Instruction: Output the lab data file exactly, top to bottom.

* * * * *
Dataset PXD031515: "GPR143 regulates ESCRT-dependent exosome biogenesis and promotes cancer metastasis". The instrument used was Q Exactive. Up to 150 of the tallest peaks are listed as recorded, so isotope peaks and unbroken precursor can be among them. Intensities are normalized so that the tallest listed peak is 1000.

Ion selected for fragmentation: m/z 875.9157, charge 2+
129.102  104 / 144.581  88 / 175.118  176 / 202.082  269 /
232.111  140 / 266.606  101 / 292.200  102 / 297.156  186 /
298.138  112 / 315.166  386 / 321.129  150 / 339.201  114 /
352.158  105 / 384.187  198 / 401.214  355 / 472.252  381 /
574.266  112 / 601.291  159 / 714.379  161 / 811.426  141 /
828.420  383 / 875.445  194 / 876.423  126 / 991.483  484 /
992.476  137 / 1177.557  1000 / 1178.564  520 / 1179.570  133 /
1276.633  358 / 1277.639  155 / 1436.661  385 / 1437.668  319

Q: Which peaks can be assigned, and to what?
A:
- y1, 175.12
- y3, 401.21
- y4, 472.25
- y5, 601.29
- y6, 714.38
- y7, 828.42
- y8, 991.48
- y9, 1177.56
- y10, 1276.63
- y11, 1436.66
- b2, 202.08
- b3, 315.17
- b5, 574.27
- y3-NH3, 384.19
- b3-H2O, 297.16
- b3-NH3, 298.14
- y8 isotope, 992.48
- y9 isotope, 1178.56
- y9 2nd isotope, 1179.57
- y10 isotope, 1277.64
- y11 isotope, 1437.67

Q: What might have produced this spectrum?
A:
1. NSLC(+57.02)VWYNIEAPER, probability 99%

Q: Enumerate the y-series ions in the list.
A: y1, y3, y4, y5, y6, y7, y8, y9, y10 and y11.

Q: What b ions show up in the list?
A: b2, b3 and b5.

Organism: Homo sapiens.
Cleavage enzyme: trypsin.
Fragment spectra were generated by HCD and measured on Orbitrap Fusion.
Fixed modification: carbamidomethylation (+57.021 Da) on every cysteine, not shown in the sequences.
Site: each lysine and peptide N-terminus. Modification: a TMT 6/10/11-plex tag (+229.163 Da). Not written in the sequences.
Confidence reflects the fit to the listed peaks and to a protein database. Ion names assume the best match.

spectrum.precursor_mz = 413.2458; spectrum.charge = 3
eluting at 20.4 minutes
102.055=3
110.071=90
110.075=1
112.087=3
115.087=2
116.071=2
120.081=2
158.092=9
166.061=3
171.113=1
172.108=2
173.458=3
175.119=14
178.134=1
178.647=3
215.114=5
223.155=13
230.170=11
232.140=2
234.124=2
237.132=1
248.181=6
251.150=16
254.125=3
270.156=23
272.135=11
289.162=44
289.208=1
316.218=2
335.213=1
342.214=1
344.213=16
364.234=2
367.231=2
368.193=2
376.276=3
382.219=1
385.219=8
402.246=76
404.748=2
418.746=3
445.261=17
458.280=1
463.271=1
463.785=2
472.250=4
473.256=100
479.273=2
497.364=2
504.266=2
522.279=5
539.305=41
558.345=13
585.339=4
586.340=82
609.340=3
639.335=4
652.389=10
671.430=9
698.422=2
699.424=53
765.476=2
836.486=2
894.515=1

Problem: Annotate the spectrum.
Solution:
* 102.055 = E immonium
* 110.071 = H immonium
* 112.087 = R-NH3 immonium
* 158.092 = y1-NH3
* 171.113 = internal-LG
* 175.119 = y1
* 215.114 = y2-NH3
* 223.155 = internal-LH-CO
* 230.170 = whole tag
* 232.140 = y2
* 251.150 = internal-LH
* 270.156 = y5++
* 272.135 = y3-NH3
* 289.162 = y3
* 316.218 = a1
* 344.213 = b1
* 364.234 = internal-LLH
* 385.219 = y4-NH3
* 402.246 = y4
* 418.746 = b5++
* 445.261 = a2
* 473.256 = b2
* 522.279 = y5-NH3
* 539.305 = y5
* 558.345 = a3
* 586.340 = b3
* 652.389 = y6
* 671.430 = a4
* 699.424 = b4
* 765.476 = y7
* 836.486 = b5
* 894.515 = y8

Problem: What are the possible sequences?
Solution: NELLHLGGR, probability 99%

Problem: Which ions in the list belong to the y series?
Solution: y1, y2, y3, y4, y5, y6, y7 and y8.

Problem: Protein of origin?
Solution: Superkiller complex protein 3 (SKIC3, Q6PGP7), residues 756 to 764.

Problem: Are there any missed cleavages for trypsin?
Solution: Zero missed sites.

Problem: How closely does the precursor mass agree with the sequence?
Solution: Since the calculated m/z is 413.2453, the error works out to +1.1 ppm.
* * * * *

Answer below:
Dataset PXD031515: "GPR143 regulates ESCRT-dependent exosome biogenesis and promotes cancer metastasis". The instrument used was Q Exactive. Up to 150 of the tallest peaks are listed as recorded, so isotope peaks and unbroken precursor can be among them. Intensities are normalized so that the tallest listed peak is 1000.

Ion selected for fragmentation: m/z 875.9157, charge 2+
129.102  104 / 144.581  88 / 175.118  176 / 202.082  269 /
232.111  140 / 266.606  101 / 292.200  102 / 297.156  186 /
298.138  112 / 315.166  386 / 321.129  150 / 339.201  114 /
352.158  105 / 384.187  198 / 401.214  355 / 472.252  381 /
574.266  112 / 601.291  159 / 714.379  161 / 811.426  141 /
828.420  383 / 875.445  194 / 876.423  126 / 991.483  484 /
992.476  137 / 1177.557  1000 / 1178.564  520 / 1179.570  133 /
1276.633  358 / 1277.639  155 / 1436.661  385 / 1437.668  319

Q: Which peaks can be assigned, and to what?
A:
- y1, 175.12
- y3, 401.21
- y4, 472.25
- y5, 601.29
- y6, 714.38
- y7, 828.42
- y8, 991.48
- y9, 1177.56
- y10, 1276.63
- y11, 1436.66
- b2, 202.08
- b3, 315.17
- b5, 574.27
- y3-NH3, 384.19
- b3-H2O, 297.16
- b3-NH3, 298.14
- y8 isotope, 992.48
- y9 isotope, 1178.56
- y9 2nd isotope, 1179.57
- y10 isotope, 1277.64
- y11 isotope, 1437.67

Q: What might have produced this spectrum?
A:
1. NSLC(+57.02)VWYNIEAPER, probability 99%

Q: Enumerate the y-series ions in the list.
A: y1, y3, y4, y5, y6, y7, y8, y9, y10 and y11.

Q: What b ions show up in the list?
A: b2, b3 and b5.

Organism: Homo sapiens.
Cleavage enzyme: trypsin.
Fragment spectra were generated by HCD and measured on Orbitrap Fusion.
Fixed modification: carbamidomethylation (+57.021 Da) on every cysteine, not shown in the sequences.
Site: each lysine and peptide N-terminus. Modification: a TMT 6/10/11-plex tag (+229.163 Da). Not written in the sequences.
Confidence reflects the fit to the listed peaks and to a protein database. Ion names assume the best match.

spectrum.precursor_mz = 413.2458; spectrum.charge = 3
eluting at 20.4 minutes
102.055=3
110.071=90
110.075=1
112.087=3
115.087=2
116.071=2
120.081=2
158.092=9
166.061=3
171.113=1
172.108=2
173.458=3
175.119=14
178.134=1
178.647=3
215.114=5
223.155=13
230.170=11
232.140=2
234.124=2
237.132=1
248.181=6
251.150=16
254.125=3
270.156=23
272.135=11
289.162=44
289.208=1
316.218=2
335.213=1
342.214=1
344.213=16
364.234=2
367.231=2
368.193=2
376.276=3
382.219=1
385.219=8
402.246=76
404.748=2
418.746=3
445.261=17
458.280=1
463.271=1
463.785=2
472.250=4
473.256=100
479.273=2
497.364=2
504.266=2
522.279=5
539.305=41
558.345=13
585.339=4
586.340=82
609.340=3
639.335=4
652.389=10
671.430=9
698.422=2
699.424=53
765.476=2
836.486=2
894.515=1

Problem: Annotate the spectrum.
Solution:
* 102.055 = E immonium
* 110.071 = H immonium
* 112.087 = R-NH3 immonium
* 158.092 = y1-NH3
* 171.113 = internal-LG
* 175.119 = y1
* 215.114 = y2-NH3
* 223.155 = internal-LH-CO
* 230.170 = whole tag
* 232.140 = y2
* 251.150 = internal-LH
* 270.156 = y5++
* 272.135 = y3-NH3
* 289.162 = y3
* 316.218 = a1
* 344.213 = b1
* 364.234 = internal-LLH
* 385.219 = y4-NH3
* 402.246 = y4
* 418.746 = b5++
* 445.261 = a2
* 473.256 = b2
* 522.279 = y5-NH3
* 539.305 = y5
* 558.345 = a3
* 586.340 = b3
* 652.389 = y6
* 671.430 = a4
* 699.424 = b4
* 765.476 = y7
* 836.486 = b5
* 894.515 = y8

Problem: What are the possible sequences?
Solution: NELLHLGGR, probability 99%

Problem: Which ions in the list belong to the y series?
Solution: y1, y2, y3, y4, y5, y6, y7 and y8.

Problem: Protein of origin?
Solution: Superkiller complex protein 3 (SKIC3, Q6PGP7), residues 756 to 764.

Problem: Are there any missed cleavages for trypsin?
Solution: Zero missed sites.

Problem: How closely does the precursor mass agree with the sequence?
Solution: Since the calculated m/z is 413.2453, the error works out to +1.1 ppm.